Chapter 13 plan confirmation. Within 45 days of the meeting of creditors, a confirmation hearing presided over by a bankruptcy judge will be held to determine if the court will approve your repayment plan. This hearing may be conducted later to permit objections to the plan to be resolved.
Creditor. An individual or business who is owed money by the debtor.
Discharge of Debtor. A bankruptcy court order that releases a debtor from the obligation to repay the dischargeable debt. A Discharge of Debtor prohibits creditors from continuing collection attempts.
Meeting of Creditors. About 4 to 5 weeks after you file for Chapter 13 bankruptcy, you must attend what bankruptcy law calls the “meeting of creditors.” This administrative hearing is conducted by the Chapter 13 trustee assigned to your case; no judge is present. An attorney from our office (if retained) will accompany you at the meeting. The trustee asks you very simple questions which can be answered with “yes” or “no.” Any of your creditors attending the meeting may then briefly ask you a few questions. This is rare, however, since in most consumer Chapter 13 cases none of the creditors appear at the meeting.
Petition. The document filed with the bankruptcy court to start the formal process in that court.
Schedules and Statements. Form documents that a debtor must file so the trustee and creditors will know (a) what the debtors assets are, (b) what assets are exempt, (c) what the debtor’s liabilities are, (d) their classification under the bankruptcy and (e) other information relevant to the process.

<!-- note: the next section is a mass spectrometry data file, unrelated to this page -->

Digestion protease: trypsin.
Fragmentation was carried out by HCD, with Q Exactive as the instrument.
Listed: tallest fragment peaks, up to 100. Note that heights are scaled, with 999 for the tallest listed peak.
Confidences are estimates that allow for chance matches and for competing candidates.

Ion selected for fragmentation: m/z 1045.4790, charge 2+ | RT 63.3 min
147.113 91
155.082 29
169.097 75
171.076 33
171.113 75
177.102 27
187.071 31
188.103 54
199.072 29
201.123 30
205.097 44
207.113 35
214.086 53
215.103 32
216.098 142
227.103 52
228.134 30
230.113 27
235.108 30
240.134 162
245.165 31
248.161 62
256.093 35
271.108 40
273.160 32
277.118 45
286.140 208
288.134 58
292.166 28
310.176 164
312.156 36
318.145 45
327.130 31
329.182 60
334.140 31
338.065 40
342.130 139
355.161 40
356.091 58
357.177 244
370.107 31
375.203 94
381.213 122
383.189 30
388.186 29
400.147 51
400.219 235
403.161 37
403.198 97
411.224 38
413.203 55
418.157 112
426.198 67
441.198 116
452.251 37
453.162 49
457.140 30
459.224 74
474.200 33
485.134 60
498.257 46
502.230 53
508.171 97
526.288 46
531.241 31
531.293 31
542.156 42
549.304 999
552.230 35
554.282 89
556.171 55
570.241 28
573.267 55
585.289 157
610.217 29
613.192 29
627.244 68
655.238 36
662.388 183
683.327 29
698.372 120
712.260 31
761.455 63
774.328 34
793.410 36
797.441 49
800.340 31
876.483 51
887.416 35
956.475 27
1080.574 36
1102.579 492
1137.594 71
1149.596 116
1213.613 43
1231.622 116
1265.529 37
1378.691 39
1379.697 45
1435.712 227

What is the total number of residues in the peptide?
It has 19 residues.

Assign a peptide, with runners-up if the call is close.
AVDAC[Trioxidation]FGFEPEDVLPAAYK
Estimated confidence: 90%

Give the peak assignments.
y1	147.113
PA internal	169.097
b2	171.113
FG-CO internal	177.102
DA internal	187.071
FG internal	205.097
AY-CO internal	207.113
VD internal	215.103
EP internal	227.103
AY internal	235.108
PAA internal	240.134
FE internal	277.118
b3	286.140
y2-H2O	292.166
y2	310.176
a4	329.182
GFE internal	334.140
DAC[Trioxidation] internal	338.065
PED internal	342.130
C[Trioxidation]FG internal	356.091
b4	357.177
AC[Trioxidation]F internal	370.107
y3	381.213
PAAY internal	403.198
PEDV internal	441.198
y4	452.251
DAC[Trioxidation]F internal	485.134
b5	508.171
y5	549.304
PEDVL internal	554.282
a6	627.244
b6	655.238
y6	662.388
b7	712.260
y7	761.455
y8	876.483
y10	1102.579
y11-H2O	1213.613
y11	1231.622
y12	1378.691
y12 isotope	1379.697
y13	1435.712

Secured debt. Secured debt is money owed to a creditor that is backed by collateral, such as a house, a car, or other personal property. The collateral acts as a form of loan security in case the debtor fails to pay. A mortgage is an example of a secured debt.
Unsecured debt. Unsecured debt is money owed to a creditor that is not backed by any collateral, such as a house, a car, or other personal property. Examples of unsecured debt are medical bills and credit card balances.
To schedule an initial consultation with a bankruptcy attorney, please call Hymson Goldstein Pantiliat & Lohr at 480-991-9077 or contact us via Email. We can provide the individually tailored advice you need to make strategic decisions for debt relief. We pride ourselves on responsive, personalized attention to each matter and understand that every member of our team plays a valuable role in your client experience. From our attorneys, to our legal assistants, to our administrative staff, we are committed to providing you with exceptional legal service.
Hymson Goldstein Pantiliat & Lohr, PLLC is a Debt Relief Agency under the bankruptcy code.
David B. Goldstein is an experienced bankruptcy attorney concentrating his practice in commercial and individual bankruptcies. He is listed with the United States Bankruptcy Court for the District of Arizona as a court-appointed mediator.